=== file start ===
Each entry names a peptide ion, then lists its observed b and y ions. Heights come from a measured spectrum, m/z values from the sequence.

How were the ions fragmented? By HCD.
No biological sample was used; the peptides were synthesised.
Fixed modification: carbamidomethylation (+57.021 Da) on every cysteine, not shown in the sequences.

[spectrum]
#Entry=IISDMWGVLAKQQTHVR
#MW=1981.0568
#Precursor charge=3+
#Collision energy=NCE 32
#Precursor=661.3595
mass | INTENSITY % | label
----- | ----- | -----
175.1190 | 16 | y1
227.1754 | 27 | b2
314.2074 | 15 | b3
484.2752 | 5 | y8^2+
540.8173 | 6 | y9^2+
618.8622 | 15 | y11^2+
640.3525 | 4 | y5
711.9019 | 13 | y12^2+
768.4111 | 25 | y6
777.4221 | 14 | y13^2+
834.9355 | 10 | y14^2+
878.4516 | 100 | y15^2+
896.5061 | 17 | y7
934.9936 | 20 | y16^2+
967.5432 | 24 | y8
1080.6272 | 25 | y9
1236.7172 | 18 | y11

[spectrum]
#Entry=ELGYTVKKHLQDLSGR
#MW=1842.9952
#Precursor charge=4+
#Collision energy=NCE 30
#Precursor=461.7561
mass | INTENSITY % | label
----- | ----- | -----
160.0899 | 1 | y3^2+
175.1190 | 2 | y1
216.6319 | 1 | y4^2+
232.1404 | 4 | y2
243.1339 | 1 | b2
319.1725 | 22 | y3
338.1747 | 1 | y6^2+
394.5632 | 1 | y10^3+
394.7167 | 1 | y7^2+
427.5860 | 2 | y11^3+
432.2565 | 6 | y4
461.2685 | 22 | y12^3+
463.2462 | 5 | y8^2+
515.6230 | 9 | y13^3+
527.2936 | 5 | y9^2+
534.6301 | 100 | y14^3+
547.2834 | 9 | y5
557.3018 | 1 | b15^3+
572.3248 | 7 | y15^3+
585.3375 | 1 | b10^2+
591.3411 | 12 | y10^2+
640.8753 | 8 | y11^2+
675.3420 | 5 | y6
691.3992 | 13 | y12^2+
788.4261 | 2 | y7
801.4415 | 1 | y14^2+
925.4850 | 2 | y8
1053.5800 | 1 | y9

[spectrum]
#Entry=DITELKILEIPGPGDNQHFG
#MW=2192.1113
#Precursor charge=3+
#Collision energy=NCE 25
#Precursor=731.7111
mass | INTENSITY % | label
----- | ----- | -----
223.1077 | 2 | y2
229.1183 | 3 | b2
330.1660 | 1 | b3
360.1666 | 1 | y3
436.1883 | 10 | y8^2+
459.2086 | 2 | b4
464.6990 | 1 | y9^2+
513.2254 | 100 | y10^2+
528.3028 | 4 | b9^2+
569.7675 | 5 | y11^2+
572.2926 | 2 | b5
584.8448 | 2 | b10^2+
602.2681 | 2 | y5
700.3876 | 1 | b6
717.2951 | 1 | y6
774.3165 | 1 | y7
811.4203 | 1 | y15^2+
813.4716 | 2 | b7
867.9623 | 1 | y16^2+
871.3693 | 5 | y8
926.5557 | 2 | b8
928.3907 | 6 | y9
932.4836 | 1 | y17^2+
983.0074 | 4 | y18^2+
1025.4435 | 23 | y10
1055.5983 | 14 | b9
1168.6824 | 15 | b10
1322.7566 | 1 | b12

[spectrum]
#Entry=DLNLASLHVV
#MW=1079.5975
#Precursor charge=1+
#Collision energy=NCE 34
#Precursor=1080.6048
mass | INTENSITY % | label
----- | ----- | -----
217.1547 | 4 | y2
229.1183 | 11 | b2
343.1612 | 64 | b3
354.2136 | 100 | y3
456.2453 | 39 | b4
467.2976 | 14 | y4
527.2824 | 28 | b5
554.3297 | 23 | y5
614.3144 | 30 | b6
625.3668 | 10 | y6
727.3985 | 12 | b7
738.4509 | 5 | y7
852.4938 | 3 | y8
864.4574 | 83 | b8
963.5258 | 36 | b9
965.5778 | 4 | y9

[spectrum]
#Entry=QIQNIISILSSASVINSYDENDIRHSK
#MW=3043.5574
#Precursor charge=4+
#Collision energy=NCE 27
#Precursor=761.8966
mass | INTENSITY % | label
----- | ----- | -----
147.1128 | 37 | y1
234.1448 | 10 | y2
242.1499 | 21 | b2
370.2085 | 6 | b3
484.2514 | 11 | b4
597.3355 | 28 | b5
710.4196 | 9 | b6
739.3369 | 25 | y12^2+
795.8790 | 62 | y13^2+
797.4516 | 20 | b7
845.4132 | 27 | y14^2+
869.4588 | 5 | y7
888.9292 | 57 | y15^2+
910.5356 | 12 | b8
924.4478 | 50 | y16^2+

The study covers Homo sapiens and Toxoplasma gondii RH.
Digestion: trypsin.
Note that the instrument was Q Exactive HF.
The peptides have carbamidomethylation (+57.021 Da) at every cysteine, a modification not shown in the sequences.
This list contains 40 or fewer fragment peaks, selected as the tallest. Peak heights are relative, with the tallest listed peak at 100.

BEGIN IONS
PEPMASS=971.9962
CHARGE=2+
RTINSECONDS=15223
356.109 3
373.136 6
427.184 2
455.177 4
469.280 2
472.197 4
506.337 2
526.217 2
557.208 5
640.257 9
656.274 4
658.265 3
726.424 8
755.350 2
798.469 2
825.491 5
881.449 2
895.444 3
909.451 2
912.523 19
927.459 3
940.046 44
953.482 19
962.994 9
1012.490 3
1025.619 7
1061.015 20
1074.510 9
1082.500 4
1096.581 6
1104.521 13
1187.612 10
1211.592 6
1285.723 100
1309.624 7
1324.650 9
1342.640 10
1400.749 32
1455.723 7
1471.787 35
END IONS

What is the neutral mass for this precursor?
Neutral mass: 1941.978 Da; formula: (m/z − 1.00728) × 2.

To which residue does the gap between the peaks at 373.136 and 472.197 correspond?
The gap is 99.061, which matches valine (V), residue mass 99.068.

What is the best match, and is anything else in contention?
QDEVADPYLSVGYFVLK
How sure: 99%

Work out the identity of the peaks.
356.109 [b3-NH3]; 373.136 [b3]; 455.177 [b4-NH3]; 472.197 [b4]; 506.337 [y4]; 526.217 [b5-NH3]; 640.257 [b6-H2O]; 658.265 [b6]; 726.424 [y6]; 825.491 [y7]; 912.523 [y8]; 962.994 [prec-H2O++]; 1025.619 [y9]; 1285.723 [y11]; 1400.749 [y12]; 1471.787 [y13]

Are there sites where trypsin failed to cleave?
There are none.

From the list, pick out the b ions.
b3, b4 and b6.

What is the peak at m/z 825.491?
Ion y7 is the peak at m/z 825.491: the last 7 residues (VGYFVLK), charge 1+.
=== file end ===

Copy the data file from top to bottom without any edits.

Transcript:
Each entry names a peptide ion, then lists its observed b and y ions. Heights come from a measured spectrum, m/z values from the sequence.

How were the ions fragmented? By HCD.
No biological sample was used; the peptides were synthesised.
Fixed modification: carbamidomethylation (+57.021 Da) on every cysteine, not shown in the sequences.

[spectrum]
#Entry=IISDMWGVLAKQQTHVR
#MW=1981.0568
#Precursor charge=3+
#Collision energy=NCE 32
#Precursor=661.3595
mass | INTENSITY % | label
----- | ----- | -----
175.1190 | 16 | y1
227.1754 | 27 | b2
314.2074 | 15 | b3
484.2752 | 5 | y8^2+
540.8173 | 6 | y9^2+
618.8622 | 15 | y11^2+
640.3525 | 4 | y5
711.9019 | 13 | y12^2+
768.4111 | 25 | y6
777.4221 | 14 | y13^2+
834.9355 | 10 | y14^2+
878.4516 | 100 | y15^2+
896.5061 | 17 | y7
934.9936 | 20 | y16^2+
967.5432 | 24 | y8
1080.6272 | 25 | y9
1236.7172 | 18 | y11

[spectrum]
#Entry=ELGYTVKKHLQDLSGR
#MW=1842.9952
#Precursor charge=4+
#Collision energy=NCE 30
#Precursor=461.7561
mass | INTENSITY % | label
----- | ----- | -----
160.0899 | 1 | y3^2+
175.1190 | 2 | y1
216.6319 | 1 | y4^2+
232.1404 | 4 | y2
243.1339 | 1 | b2
319.1725 | 22 | y3
338.1747 | 1 | y6^2+
394.5632 | 1 | y10^3+
394.7167 | 1 | y7^2+
427.5860 | 2 | y11^3+
432.2565 | 6 | y4
461.2685 | 22 | y12^3+
463.2462 | 5 | y8^2+
515.6230 | 9 | y13^3+
527.2936 | 5 | y9^2+
534.6301 | 100 | y14^3+
547.2834 | 9 | y5
557.3018 | 1 | b15^3+
572.3248 | 7 | y15^3+
585.3375 | 1 | b10^2+
591.3411 | 12 | y10^2+
640.8753 | 8 | y11^2+
675.3420 | 5 | y6
691.3992 | 13 | y12^2+
788.4261 | 2 | y7
801.4415 | 1 | y14^2+
925.4850 | 2 | y8
1053.5800 | 1 | y9

[spectrum]
#Entry=DITELKILEIPGPGDNQHFG
#MW=2192.1113
#Precursor charge=3+
#Collision energy=NCE 25
#Precursor=731.7111
mass | INTENSITY % | label
----- | ----- | -----
223.1077 | 2 | y2
229.1183 | 3 | b2
330.1660 | 1 | b3
360.1666 | 1 | y3
436.1883 | 10 | y8^2+
459.2086 | 2 | b4
464.6990 | 1 | y9^2+
513.2254 | 100 | y10^2+
528.3028 | 4 | b9^2+
569.7675 | 5 | y11^2+
572.2926 | 2 | b5
584.8448 | 2 | b10^2+
602.2681 | 2 | y5
700.3876 | 1 | b6
717.2951 | 1 | y6
774.3165 | 1 | y7
811.4203 | 1 | y15^2+
813.4716 | 2 | b7
867.9623 | 1 | y16^2+
871.3693 | 5 | y8
926.5557 | 2 | b8
928.3907 | 6 | y9
932.4836 | 1 | y17^2+
983.0074 | 4 | y18^2+
1025.4435 | 23 | y10
1055.5983 | 14 | b9
1168.6824 | 15 | b10
1322.7566 | 1 | b12

[spectrum]
#Entry=DLNLASLHVV
#MW=1079.5975
#Precursor charge=1+
#Collision energy=NCE 34
#Precursor=1080.6048
mass | INTENSITY % | label
----- | ----- | -----
217.1547 | 4 | y2
229.1183 | 11 | b2
343.1612 | 64 | b3
354.2136 | 100 | y3
456.2453 | 39 | b4
467.2976 | 14 | y4
527.2824 | 28 | b5
554.3297 | 23 | y5
614.3144 | 30 | b6
625.3668 | 10 | y6
727.3985 | 12 | b7
738.4509 | 5 | y7
852.4938 | 3 | y8
864.4574 | 83 | b8
963.5258 | 36 | b9
965.5778 | 4 | y9

[spectrum]
#Entry=QIQNIISILSSASVINSYDENDIRHSK
#MW=3043.5574
#Precursor charge=4+
#Collision energy=NCE 27
#Precursor=761.8966
mass | INTENSITY % | label
----- | ----- | -----
147.1128 | 37 | y1
234.1448 | 10 | y2
242.1499 | 21 | b2
370.2085 | 6 | b3
484.2514 | 11 | b4
597.3355 | 28 | b5
710.4196 | 9 | b6
739.3369 | 25 | y12^2+
795.8790 | 62 | y13^2+
797.4516 | 20 | b7
845.4132 | 27 | y14^2+
869.4588 | 5 | y7
888.9292 | 57 | y15^2+
910.5356 | 12 | b8
924.4478 | 50 | y16^2+

The study covers Homo sapiens and Toxoplasma gondii RH.
Digestion: trypsin.
Note that the instrument was Q Exactive HF.
The peptides have carbamidomethylation (+57.021 Da) at every cysteine, a modification not shown in the sequences.
This list contains 40 or fewer fragment peaks, selected as the tallest. Peak heights are relative, with the tallest listed peak at 100.

BEGIN IONS
PEPMASS=971.9962
CHARGE=2+
RTINSECONDS=15223
356.109 3
373.136 6
427.184 2
455.177 4
469.280 2
472.197 4
506.337 2
526.217 2
557.208 5
640.257 9
656.274 4
658.265 3
726.424 8
755.350 2
798.469 2
825.491 5
881.449 2
895.444 3
909.451 2
912.523 19
927.459 3
940.046 44
953.482 19
962.994 9
1012.490 3
1025.619 7
1061.015 20
1074.510 9
1082.500 4
1096.581 6
1104.521 13
1187.612 10
1211.592 6
1285.723 100
1309.624 7
1324.650 9
1342.640 10
1400.749 32
1455.723 7
1471.787 35
END IONS

What is the neutral mass for this precursor?
Neutral mass: 1941.978 Da; formula: (m/z − 1.00728) × 2.

To which residue does the gap between the peaks at 373.136 and 472.197 correspond?
The gap is 99.061, which matches valine (V), residue mass 99.068.

What is the best match, and is anything else in contention?
QDEVADPYLSVGYFVLK
How sure: 99%

Work out the identity of the peaks.
356.109 [b3-NH3]; 373.136 [b3]; 455.177 [b4-NH3]; 472.197 [b4]; 506.337 [y4]; 526.217 [b5-NH3]; 640.257 [b6-H2O]; 658.265 [b6]; 726.424 [y6]; 825.491 [y7]; 912.523 [y8]; 962.994 [prec-H2O++]; 1025.619 [y9]; 1285.723 [y11]; 1400.749 [y12]; 1471.787 [y13]

Are there sites where trypsin failed to cleave?
There are none.

From the list, pick out the b ions.
b3, b4 and b6.

What is the peak at m/z 825.491?
Ion y7 is the peak at m/z 825.491: the last 7 residues (VGYFVLK), charge 1+.